Review Short: Angela Gardner’s The Told World

By | 2 March 2015

The Told World by Angela Gardner
Shearsman, 2014

Angela Gardner’s The Told World is a collection that made me feel homesick for Brisbane. Gardner is a Brisbane poet, and while some of the lines in this book specifically reference the city, it is not actually a Brisbane book of poetry. Many of the poems are pastoral, but not grounded in a specific landscape, generally the ‘here’ could be anywhere. And yet, they provide a landscape of familiarity, a space for noticing and reflection, and sometimes, a longing for where you are from. Like in the collection’s second poem, ‘Metamorphoses.’

Street after street held back in unanimity
drowned in brick and tile containment
flat suburbs of white bread television stupor
droning and drowsing out to the rivermouth.

That paradoxical question from philosophy:
How to live?

Above, the sky is radiant with risk
turning shadows, luminous glances, break
throughs in motion, charge and discharge.

This poem traverses the general to the specific, from ‘white bread’ suburbia to ‘Mount Coot-tha staked with television masts’, an iconic Brisbane landmark and a sight familiar to me from living in western and southern Brisbane suburbs. The poem has an observational quality, ‘The morning air held, like breath, expectant / not even a distant lawnmower’ and there is an interchange in the narrative mode between first and second-person, shifting our perspective from the ‘I’ ‘On the driveway of my own house / looking forward rather than back’ to the ‘you’ who will ‘come to cliffs / with equipment laid out: ropes, harness, / other tackle and instruction / shouted from the rim.’ Gardner’s metaphorical language provides pleasurable little shocks: ‘radiant with risk’, ‘luminous glances’ and ‘cognate cloudburst’.

These qualities of observation – movement between the specific and the general – are surprise language choices made throughout the collection. In ‘Milkywhite’ the language is jarring,

if nothing else
graspy milkywhite pressure
of the river’s sleeptalk
rust petalled flowers on
their weedy stalks
full cunted open
and rain past five
that calls you back
so close to rupture
quickly or tomorrow
as another self surefoots
these wooded hills

The lines are beautiful and almost anodyne, until that unexpected adjective in the middle of the stanza, ‘full cunted open’. Cunted is recorded in slang dictionaries as being used to describe a state of inebriation induced by alcohol and/or drugs, but can also be used to mean being broken or defeated by the same hands. Gardner’s use of the word alludes to the ‘flowers on / their weedy stalks’ being not only broken open, but fully spent. ‘Cunted’ brings a violence to the action of opening, or at least a harshness to the state of the flower as completely open. The word acts as a thorn in the poem, a wounding that makes the ‘river’s sleeptalk’ and the ‘wooded hills’ much more uncanny.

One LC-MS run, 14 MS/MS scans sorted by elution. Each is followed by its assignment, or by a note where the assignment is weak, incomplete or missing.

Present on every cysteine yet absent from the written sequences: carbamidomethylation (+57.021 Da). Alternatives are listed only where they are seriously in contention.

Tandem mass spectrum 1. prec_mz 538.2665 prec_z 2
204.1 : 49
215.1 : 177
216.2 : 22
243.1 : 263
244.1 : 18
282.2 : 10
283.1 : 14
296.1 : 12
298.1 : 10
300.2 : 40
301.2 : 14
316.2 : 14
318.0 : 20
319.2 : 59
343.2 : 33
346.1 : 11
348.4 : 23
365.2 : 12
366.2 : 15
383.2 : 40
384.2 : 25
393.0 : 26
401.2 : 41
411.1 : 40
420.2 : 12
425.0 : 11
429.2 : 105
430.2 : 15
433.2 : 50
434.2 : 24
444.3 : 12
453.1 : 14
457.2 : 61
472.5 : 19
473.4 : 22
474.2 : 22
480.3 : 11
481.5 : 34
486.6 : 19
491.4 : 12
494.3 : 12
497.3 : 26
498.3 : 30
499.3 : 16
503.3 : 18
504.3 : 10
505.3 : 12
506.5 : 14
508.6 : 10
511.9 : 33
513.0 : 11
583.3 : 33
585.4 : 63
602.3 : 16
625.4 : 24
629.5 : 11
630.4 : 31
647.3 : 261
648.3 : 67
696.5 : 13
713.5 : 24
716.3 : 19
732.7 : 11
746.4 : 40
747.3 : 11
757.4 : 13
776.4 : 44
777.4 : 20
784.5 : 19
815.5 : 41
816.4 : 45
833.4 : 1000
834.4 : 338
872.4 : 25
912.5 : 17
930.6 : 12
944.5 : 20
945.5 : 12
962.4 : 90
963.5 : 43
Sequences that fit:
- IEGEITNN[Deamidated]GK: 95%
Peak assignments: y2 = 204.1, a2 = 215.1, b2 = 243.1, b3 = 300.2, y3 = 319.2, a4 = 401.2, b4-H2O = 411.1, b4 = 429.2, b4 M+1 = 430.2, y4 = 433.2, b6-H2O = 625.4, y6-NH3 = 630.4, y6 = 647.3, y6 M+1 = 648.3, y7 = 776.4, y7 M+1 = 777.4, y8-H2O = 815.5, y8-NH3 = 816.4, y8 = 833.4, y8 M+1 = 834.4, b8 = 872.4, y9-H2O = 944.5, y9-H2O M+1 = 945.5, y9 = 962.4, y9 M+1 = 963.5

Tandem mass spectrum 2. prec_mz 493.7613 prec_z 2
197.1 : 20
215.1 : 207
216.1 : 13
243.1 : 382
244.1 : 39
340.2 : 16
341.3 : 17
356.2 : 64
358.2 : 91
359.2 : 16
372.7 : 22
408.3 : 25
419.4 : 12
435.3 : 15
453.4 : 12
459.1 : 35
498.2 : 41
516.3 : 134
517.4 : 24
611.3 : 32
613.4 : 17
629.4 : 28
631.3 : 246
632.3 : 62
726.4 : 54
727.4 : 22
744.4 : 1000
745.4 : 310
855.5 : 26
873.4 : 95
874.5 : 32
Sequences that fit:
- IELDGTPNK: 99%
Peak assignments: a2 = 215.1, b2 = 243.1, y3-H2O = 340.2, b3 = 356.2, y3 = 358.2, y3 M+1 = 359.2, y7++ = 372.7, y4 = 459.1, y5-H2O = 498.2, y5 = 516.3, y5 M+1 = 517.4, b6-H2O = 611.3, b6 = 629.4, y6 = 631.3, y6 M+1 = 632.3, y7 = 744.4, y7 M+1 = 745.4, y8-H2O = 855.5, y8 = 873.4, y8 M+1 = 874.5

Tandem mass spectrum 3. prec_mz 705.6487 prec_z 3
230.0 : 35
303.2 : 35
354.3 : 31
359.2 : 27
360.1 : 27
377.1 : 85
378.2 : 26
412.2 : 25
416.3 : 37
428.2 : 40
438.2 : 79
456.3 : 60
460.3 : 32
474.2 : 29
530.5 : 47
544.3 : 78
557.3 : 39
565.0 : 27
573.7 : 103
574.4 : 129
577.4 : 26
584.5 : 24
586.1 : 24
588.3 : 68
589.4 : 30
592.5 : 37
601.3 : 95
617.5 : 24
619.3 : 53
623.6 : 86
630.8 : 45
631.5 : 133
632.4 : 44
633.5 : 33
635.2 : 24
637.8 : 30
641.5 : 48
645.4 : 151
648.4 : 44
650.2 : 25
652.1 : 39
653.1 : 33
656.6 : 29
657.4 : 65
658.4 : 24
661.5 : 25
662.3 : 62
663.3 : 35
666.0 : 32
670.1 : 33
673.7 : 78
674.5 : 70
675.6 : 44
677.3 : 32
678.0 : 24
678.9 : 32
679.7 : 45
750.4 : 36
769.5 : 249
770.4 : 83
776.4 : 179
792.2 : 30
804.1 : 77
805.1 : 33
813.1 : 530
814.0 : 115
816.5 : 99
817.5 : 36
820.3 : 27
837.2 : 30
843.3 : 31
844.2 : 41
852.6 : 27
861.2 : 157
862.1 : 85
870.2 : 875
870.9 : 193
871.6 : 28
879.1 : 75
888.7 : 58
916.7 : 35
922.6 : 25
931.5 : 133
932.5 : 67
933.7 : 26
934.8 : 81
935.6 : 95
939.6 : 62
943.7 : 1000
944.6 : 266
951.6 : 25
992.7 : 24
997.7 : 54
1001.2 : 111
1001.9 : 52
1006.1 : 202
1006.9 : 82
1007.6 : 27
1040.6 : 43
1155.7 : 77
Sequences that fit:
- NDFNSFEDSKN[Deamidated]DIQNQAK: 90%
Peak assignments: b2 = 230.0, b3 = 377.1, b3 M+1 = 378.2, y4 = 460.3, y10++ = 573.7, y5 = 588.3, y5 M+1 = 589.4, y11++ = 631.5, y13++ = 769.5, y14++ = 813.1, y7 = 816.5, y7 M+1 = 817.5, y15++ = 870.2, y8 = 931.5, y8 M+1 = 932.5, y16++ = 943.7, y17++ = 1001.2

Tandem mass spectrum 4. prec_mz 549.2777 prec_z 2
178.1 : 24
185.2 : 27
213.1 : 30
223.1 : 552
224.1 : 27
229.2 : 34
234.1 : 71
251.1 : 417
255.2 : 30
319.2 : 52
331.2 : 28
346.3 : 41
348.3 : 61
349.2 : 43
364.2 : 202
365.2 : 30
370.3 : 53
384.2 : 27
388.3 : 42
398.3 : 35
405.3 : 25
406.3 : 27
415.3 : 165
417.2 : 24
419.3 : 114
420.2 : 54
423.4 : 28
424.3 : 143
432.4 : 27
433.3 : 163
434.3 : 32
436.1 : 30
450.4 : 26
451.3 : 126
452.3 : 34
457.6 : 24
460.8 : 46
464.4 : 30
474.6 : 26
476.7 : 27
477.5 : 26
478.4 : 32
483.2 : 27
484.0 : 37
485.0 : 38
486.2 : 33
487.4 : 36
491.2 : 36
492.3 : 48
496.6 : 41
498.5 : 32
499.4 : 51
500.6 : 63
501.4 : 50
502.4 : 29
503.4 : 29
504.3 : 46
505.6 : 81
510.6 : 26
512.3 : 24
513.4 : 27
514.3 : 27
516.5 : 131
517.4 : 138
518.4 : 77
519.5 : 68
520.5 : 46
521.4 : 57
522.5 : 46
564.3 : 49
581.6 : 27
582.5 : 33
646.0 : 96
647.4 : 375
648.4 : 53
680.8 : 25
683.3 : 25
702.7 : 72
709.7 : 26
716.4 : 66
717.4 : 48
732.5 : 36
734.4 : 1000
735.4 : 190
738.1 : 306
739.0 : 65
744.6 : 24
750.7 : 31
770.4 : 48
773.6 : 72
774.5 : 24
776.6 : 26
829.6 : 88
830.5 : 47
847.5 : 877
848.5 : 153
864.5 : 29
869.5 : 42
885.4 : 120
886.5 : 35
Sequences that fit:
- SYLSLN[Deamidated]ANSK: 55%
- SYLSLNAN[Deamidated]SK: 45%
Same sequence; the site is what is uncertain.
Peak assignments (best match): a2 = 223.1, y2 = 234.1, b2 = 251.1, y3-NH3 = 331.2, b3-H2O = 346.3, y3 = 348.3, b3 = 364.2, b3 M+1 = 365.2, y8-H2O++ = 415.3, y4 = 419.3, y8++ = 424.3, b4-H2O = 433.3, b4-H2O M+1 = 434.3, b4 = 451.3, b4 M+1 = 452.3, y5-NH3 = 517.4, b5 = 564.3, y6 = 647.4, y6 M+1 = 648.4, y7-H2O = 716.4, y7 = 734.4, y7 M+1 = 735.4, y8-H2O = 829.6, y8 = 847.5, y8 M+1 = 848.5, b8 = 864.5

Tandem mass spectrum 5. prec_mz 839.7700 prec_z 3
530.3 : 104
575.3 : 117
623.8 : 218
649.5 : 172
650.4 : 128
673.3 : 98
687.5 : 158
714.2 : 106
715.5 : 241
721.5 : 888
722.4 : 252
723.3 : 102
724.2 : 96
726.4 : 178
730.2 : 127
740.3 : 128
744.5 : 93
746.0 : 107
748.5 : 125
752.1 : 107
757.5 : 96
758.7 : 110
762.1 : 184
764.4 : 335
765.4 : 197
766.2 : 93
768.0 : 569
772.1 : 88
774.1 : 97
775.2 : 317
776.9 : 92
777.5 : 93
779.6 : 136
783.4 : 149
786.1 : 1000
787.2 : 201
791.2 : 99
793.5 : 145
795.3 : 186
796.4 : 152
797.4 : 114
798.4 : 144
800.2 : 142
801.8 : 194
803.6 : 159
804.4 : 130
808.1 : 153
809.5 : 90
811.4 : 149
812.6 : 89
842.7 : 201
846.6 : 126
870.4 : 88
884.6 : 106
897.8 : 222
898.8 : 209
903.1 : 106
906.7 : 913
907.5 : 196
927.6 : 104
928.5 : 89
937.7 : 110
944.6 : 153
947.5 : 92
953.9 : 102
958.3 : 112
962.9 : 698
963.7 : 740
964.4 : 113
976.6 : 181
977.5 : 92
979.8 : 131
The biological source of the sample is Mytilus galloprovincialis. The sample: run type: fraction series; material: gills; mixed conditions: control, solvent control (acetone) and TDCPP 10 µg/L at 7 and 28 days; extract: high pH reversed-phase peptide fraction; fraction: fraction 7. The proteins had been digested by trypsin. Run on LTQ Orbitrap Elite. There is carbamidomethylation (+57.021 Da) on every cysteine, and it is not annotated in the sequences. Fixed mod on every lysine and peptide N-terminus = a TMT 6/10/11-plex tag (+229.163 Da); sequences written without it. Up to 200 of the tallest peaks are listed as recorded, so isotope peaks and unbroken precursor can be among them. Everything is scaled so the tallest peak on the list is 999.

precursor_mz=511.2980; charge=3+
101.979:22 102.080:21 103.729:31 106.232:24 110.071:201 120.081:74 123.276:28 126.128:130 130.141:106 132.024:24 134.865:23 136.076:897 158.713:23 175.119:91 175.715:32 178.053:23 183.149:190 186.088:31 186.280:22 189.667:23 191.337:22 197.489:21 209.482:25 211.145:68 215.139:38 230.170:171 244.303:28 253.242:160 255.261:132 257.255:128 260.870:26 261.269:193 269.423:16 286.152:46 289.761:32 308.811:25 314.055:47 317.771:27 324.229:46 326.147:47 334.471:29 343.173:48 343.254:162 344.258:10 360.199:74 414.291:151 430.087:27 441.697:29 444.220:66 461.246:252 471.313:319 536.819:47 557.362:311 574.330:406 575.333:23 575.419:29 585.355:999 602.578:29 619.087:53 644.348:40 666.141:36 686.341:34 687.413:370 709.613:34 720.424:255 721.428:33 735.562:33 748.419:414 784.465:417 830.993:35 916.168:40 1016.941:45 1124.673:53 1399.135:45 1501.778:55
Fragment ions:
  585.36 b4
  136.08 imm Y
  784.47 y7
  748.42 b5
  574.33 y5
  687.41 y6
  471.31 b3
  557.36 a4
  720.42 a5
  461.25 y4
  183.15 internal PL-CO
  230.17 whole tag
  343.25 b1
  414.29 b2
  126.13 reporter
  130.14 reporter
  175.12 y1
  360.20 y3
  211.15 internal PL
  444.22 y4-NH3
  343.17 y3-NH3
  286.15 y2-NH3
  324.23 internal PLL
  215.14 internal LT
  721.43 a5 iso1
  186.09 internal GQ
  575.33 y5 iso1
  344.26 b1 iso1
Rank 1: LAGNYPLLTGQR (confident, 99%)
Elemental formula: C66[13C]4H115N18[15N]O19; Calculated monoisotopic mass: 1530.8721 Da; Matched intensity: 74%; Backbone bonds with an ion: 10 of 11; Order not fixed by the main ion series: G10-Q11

Often, there is something a little sinister or unsettling created by Gardner’s expert mix of observation and extraneous conclusions, like in her untitled poem,

How did it get this late?
A Lawn, some outdoor furniture,

a pale green Banksia flower
swings above monochrome grass.

Look at the ruin of the sky
The stars unable to comfort us.

The cohesion of the lawn, the green flower and the monochrome grass is broken by the ‘ruin of the sky’ and the uncomforting stars. Flowers feature frequently in these poems, as do birds. In her hands nature functions as a thing of beauty as well as a vehicle for more Gardner-esque jarring. As in ‘Another Fall from Grace’, where Gardner writes ‘these flowers look like dog penises / their lipstick jack-in-the-pulpit Open mouth gaping’. Gardner’s poetry is made of touch and looking, of observation, quiet stillness, enjambed language and little shocks.

My homesickness attaches to landscapes I read as Brisbane’s, and to the melancholy in these poems. The bitter-sweetness directed to the haunting other, the ‘you’ beneath the surface. That ‘you’ who is acknowledged in ‘Milkywhite’ in the line ‘yes you woke me’, and in the intimacy of waking together after rain in the beginning of the poem ‘Between.’ This ‘you’ often appears metonymically, through the reference of a hand, an arm, a pulse, or a breath. Details are divorced from context; Gardner’s poems, while at times very specific, are laced with ambiguity. For example, in ‘Pollen’ we see the ‘you’ presented through a reference to skin, and an indistinctness of forms, as flowers and pollen conflate with stars and meteors.

Here beneath your skin (beneath mine)
in random openings
is what cannot be said on the slow dying of us. 
Waiting takes on a peculiar density
flowers wilt in their vases
while pollen, too late or early for stars
falls in meteor trails.

Bones, skin, flesh, bodies and body parts appear and reappear in these poems, sometimes ‘bones melt’, ‘tongues fail or fade’ and ‘erect nipples / are birds’, but always Gardner uses the human body as part of the landscapes she creates. This collection provides moments and close-ups, cataloguing the features that surround us; air, rain and water, hills, rivers, mountains and coastlines. A whole taxonomy of natural elements are to be read against the more intimate bones, tongues and nipples that animate these poems. Some lines seem fractured, ‘eyes adjust. in the intimacy / of mirrors – tippets’, or non sequiturs, but I find that Gardner’s ambiguity leaves room for interpretation, these lacunas offer a place for nostalgia, longing and for me a space to reflect on my own homesickness for Brisbane.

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